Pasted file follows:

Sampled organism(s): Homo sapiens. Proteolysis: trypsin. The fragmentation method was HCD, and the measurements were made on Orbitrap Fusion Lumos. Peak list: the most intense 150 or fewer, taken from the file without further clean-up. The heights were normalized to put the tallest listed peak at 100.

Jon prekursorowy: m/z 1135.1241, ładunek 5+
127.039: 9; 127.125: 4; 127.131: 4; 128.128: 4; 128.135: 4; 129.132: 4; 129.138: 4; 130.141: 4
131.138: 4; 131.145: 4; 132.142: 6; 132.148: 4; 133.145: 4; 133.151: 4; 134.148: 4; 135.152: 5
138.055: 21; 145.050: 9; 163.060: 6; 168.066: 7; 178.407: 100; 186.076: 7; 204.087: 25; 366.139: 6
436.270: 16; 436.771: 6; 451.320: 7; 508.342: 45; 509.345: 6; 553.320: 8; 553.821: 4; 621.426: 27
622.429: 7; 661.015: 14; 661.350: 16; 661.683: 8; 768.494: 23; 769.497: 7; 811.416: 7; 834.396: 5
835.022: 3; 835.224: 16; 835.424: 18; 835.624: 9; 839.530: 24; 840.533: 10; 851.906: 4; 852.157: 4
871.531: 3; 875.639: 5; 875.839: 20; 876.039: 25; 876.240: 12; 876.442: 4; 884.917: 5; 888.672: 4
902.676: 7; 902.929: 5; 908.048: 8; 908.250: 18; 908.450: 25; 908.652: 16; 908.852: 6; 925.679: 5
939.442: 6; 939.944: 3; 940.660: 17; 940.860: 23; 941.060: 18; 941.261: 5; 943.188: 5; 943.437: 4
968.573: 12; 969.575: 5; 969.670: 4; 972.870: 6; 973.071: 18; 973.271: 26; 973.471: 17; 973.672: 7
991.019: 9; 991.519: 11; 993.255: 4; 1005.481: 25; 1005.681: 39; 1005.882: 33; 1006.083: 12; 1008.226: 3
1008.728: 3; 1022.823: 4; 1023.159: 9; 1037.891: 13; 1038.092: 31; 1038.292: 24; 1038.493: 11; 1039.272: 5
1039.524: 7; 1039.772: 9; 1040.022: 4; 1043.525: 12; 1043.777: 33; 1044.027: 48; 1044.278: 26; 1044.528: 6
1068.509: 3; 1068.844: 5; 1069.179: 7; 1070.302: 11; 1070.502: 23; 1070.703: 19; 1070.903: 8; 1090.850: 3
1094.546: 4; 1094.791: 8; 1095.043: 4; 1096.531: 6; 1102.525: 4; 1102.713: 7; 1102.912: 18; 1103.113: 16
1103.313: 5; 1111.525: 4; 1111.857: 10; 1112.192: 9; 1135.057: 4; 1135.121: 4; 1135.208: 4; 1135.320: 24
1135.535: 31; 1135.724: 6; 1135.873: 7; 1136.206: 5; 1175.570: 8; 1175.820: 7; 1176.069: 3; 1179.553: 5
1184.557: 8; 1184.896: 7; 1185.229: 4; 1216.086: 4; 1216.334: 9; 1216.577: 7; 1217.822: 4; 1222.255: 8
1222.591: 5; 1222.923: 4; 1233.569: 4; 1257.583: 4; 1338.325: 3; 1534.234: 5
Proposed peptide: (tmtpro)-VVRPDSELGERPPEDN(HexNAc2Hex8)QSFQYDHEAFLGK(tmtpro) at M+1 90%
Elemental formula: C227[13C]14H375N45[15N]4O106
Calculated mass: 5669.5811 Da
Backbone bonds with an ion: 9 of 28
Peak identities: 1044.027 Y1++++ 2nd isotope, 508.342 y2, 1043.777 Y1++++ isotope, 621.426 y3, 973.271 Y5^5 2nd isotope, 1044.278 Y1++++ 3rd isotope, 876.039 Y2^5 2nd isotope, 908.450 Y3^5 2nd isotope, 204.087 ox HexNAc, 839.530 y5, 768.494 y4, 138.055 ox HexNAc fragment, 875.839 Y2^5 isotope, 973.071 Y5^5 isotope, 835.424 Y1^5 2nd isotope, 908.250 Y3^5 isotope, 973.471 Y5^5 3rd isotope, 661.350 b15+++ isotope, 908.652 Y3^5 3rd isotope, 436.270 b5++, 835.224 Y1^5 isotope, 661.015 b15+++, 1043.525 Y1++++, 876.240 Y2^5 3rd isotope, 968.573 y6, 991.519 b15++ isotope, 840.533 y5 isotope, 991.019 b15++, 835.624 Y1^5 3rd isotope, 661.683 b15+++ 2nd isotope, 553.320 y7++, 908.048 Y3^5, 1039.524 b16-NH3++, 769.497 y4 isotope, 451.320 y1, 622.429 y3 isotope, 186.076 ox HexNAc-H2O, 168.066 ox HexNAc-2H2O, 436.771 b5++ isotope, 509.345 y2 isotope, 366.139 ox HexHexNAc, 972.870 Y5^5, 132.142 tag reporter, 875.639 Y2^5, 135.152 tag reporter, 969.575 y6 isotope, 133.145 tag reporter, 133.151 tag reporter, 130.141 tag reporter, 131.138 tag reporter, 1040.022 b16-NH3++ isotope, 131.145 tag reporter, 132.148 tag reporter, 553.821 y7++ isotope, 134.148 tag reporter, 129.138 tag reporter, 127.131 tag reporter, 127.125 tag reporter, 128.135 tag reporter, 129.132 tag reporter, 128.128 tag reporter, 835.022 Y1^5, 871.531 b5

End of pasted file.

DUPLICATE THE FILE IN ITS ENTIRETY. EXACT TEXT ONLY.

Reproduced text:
Sampled organism(s): Homo sapiens. Proteolysis: trypsin. The fragmentation method was HCD, and the measurements were made on Orbitrap Fusion Lumos. Peak list: the most intense 150 or fewer, taken from the file without further clean-up. The heights were normalized to put the tallest listed peak at 100.

Jon prekursorowy: m/z 1135.1241, ładunek 5+
127.039: 9; 127.125: 4; 127.131: 4; 128.128: 4; 128.135: 4; 129.132: 4; 129.138: 4; 130.141: 4
131.138: 4; 131.145: 4; 132.142: 6; 132.148: 4; 133.145: 4; 133.151: 4; 134.148: 4; 135.152: 5
138.055: 21; 145.050: 9; 163.060: 6; 168.066: 7; 178.407: 100; 186.076: 7; 204.087: 25; 366.139: 6
436.270: 16; 436.771: 6; 451.320: 7; 508.342: 45; 509.345: 6; 553.320: 8; 553.821: 4; 621.426: 27
622.429: 7; 661.015: 14; 661.350: 16; 661.683: 8; 768.494: 23; 769.497: 7; 811.416: 7; 834.396: 5
835.022: 3; 835.224: 16; 835.424: 18; 835.624: 9; 839.530: 24; 840.533: 10; 851.906: 4; 852.157: 4
871.531: 3; 875.639: 5; 875.839: 20; 876.039: 25; 876.240: 12; 876.442: 4; 884.917: 5; 888.672: 4
902.676: 7; 902.929: 5; 908.048: 8; 908.250: 18; 908.450: 25; 908.652: 16; 908.852: 6; 925.679: 5
939.442: 6; 939.944: 3; 940.660: 17; 940.860: 23; 941.060: 18; 941.261: 5; 943.188: 5; 943.437: 4
968.573: 12; 969.575: 5; 969.670: 4; 972.870: 6; 973.071: 18; 973.271: 26; 973.471: 17; 973.672: 7
991.019: 9; 991.519: 11; 993.255: 4; 1005.481: 25; 1005.681: 39; 1005.882: 33; 1006.083: 12; 1008.226: 3
1008.728: 3; 1022.823: 4; 1023.159: 9; 1037.891: 13; 1038.092: 31; 1038.292: 24; 1038.493: 11; 1039.272: 5
1039.524: 7; 1039.772: 9; 1040.022: 4; 1043.525: 12; 1043.777: 33; 1044.027: 48; 1044.278: 26; 1044.528: 6
1068.509: 3; 1068.844: 5; 1069.179: 7; 1070.302: 11; 1070.502: 23; 1070.703: 19; 1070.903: 8; 1090.850: 3
1094.546: 4; 1094.791: 8; 1095.043: 4; 1096.531: 6; 1102.525: 4; 1102.713: 7; 1102.912: 18; 1103.113: 16
1103.313: 5; 1111.525: 4; 1111.857: 10; 1112.192: 9; 1135.057: 4; 1135.121: 4; 1135.208: 4; 1135.320: 24
1135.535: 31; 1135.724: 6; 1135.873: 7; 1136.206: 5; 1175.570: 8; 1175.820: 7; 1176.069: 3; 1179.553: 5
1184.557: 8; 1184.896: 7; 1185.229: 4; 1216.086: 4; 1216.334: 9; 1216.577: 7; 1217.822: 4; 1222.255: 8
1222.591: 5; 1222.923: 4; 1233.569: 4; 1257.583: 4; 1338.325: 3; 1534.234: 5
Proposed peptide: (tmtpro)-VVRPDSELGERPPEDN(HexNAc2Hex8)QSFQYDHEAFLGK(tmtpro) at M+1 90%
Elemental formula: C227[13C]14H375N45[15N]4O106
Calculated mass: 5669.5811 Da
Backbone bonds with an ion: 9 of 28
Peak identities: 1044.027 Y1++++ 2nd isotope, 508.342 y2, 1043.777 Y1++++ isotope, 621.426 y3, 973.271 Y5^5 2nd isotope, 1044.278 Y1++++ 3rd isotope, 876.039 Y2^5 2nd isotope, 908.450 Y3^5 2nd isotope, 204.087 ox HexNAc, 839.530 y5, 768.494 y4, 138.055 ox HexNAc fragment, 875.839 Y2^5 isotope, 973.071 Y5^5 isotope, 835.424 Y1^5 2nd isotope, 908.250 Y3^5 isotope, 973.471 Y5^5 3rd isotope, 661.350 b15+++ isotope, 908.652 Y3^5 3rd isotope, 436.270 b5++, 835.224 Y1^5 isotope, 661.015 b15+++, 1043.525 Y1++++, 876.240 Y2^5 3rd isotope, 968.573 y6, 991.519 b15++ isotope, 840.533 y5 isotope, 991.019 b15++, 835.624 Y1^5 3rd isotope, 661.683 b15+++ 2nd isotope, 553.320 y7++, 908.048 Y3^5, 1039.524 b16-NH3++, 769.497 y4 isotope, 451.320 y1, 622.429 y3 isotope, 186.076 ox HexNAc-H2O, 168.066 ox HexNAc-2H2O, 436.771 b5++ isotope, 509.345 y2 isotope, 366.139 ox HexHexNAc, 972.870 Y5^5, 132.142 tag reporter, 875.639 Y2^5, 135.152 tag reporter, 969.575 y6 isotope, 133.145 tag reporter, 133.151 tag reporter, 130.141 tag reporter, 131.138 tag reporter, 1040.022 b16-NH3++ isotope, 131.145 tag reporter, 132.148 tag reporter, 553.821 y7++ isotope, 134.148 tag reporter, 129.138 tag reporter, 127.131 tag reporter, 127.125 tag reporter, 128.135 tag reporter, 129.132 tag reporter, 128.128 tag reporter, 835.022 Y1^5, 871.531 b5